3. The poisonous pit of vipers that is one particular union list serve. On the contract faculty list serve a small but vocal group of high seniority members who do very little work for the local spend all of their time waxing eloquent about how the strike is being run by lunatic militants. Desperate to end the strike and get back to work, refusing to understand how all of their benefits exist only because of union militancy, these snakes shit on union militants and flaunt their high seniority. At the beginning of the strike they were complaining that anti-scab policies were akin to measures in Nazi Germany, doubling down when they were informed of how offensive and backwards this comparison was. Now they are demanding that contract faculty drop out of the strike and go to binding arbitration, imagining that a benevolent arbitrator will give them everything they want without struggle. As much as I despise the discourse that the employer uses to claim that contract faculty aren't worthy of tenure because they are failed academics, this minority of anti-union assholes are unfortunately proof of this claim––but since they
argue precisely what the employer wants, I'm sure they will be welcomed into the camp of academic officialdom.

4. The red-baiting of myself and other militants connected to this local. The employer released a report claiming that the reason they refuse to bargain with the local is because it is filled with irrational militants who won't bargain according to the rules of bourgeois fair play. I was named, among others, as proof of this claim. Never mind the fact that most of the people they named are no longer in the local, let alone the leadership. Never mind the fact that I'm just a rank-and-file member walking the line and outside of the Executive and Bargaining Team. Never mind the fact that the article they cite of mine also argues that unions are not revolutionary parties. The red-baiting is clearly an escalation where they are hoping to isolate us from public opinion, and isolate radicals in the local from members such as the snakes mentioned above.

5. Claims about "toxicity" associated with picket lines, such as mine, that demand escalation. I happen to like my line, and enjoy everyone on this line regardless of their difference of opinion, but apparently my line is the most toxic because union militants there have little patience for people who do not walk the line. For example, we have individuals who show up to our line and punch in but disappear without putting in even half the time of a single shift. People who walk the lines and dedicate themselves to the strike rightly have a problem with this behaviour and have sometimes confronted it, though maybe not in the most productive ways. The weird thing with CUPE 3903 is that, once some people get wind of this and complaints about internal union confrontation, the wildest assumptions are immediately asserted: oh it's some act of racist or misogynist targeting because that is what must be going on within the union whenever there is a problem according to people who haven't walked the lines or been there when these controversies exploded. But let's be clear: I picket captain a lot and have to deal with these complaints about unfairness everyday, and this is a bizarrely formulaic way to read what's going on. The truth is that there are people of a variety of backgrounds and genders (we do have a multicultural and multi-gendered union) on both sides, and more marginalized picketers complain about the unfairness of those who don't walk the line than the supposed marginalized targets. Sure I got a white dude complaining that a woman of colour is punching in and then leaving, but he's not the only one complaining. But also I got a woman of colour complaining that some white dude punched in and left, coming to me with the same white dude that was supposedly the toxic white supremacist. Look: everyone of all races and genders who walk the lines regularly don't have patience for anyone who doesn't pull their weight. That's not toxic, that's the sense of a rank-and-file member's notion of fair play.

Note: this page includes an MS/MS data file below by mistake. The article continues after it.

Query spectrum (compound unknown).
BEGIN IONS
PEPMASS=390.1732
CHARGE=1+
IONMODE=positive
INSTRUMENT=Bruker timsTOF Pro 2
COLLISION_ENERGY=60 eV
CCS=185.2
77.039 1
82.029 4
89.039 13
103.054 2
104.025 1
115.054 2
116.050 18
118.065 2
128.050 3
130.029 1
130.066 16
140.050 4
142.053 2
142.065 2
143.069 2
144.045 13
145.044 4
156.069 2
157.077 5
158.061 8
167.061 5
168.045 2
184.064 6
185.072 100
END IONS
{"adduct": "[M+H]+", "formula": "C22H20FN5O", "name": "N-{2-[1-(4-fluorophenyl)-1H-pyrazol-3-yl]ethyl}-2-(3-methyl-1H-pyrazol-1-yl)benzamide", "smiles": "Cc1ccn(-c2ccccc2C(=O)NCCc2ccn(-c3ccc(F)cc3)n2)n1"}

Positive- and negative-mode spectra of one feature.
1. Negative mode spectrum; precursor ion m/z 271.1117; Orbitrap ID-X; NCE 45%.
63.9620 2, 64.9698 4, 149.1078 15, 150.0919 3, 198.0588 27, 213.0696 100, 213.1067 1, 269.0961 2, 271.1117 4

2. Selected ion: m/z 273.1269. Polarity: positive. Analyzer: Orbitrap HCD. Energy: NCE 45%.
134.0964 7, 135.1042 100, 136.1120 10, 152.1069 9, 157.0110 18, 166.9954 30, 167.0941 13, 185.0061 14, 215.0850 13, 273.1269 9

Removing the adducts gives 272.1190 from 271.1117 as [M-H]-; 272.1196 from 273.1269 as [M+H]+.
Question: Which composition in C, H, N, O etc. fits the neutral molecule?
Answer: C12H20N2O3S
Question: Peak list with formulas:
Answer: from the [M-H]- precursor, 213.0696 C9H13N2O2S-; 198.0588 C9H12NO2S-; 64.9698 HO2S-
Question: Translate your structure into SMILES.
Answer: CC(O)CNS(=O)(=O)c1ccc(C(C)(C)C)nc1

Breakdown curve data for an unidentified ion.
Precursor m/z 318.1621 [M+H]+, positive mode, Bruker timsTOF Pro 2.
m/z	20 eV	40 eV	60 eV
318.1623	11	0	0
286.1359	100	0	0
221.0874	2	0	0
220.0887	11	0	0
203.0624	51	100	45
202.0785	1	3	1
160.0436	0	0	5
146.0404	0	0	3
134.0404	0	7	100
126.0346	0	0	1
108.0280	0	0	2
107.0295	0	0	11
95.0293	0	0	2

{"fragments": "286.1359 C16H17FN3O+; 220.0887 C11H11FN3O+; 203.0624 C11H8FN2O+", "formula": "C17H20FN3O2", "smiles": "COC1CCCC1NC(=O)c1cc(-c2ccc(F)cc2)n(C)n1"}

All in all these points should lead to one conclusion: we need to create a Red Caucus within this local to consolidate radical members around a politics that is both attentive to problems of identity but does not allow identity opportunism to undermine the political line. We have witnessed the ways in which this opportunism has been used in 2008/2009 and 2015, but a politically consolidated group within this local might be able to deal with these problems in a consistent and coherent manner. Having been in this local for far too long I've witnessed the same problems repeating: the same identity opportunism, the same parasitical social democracy, the same revanchism, the same red-baiting. We deserve something better, and the association with a broader class politics, since in three years from now we might be on strike again.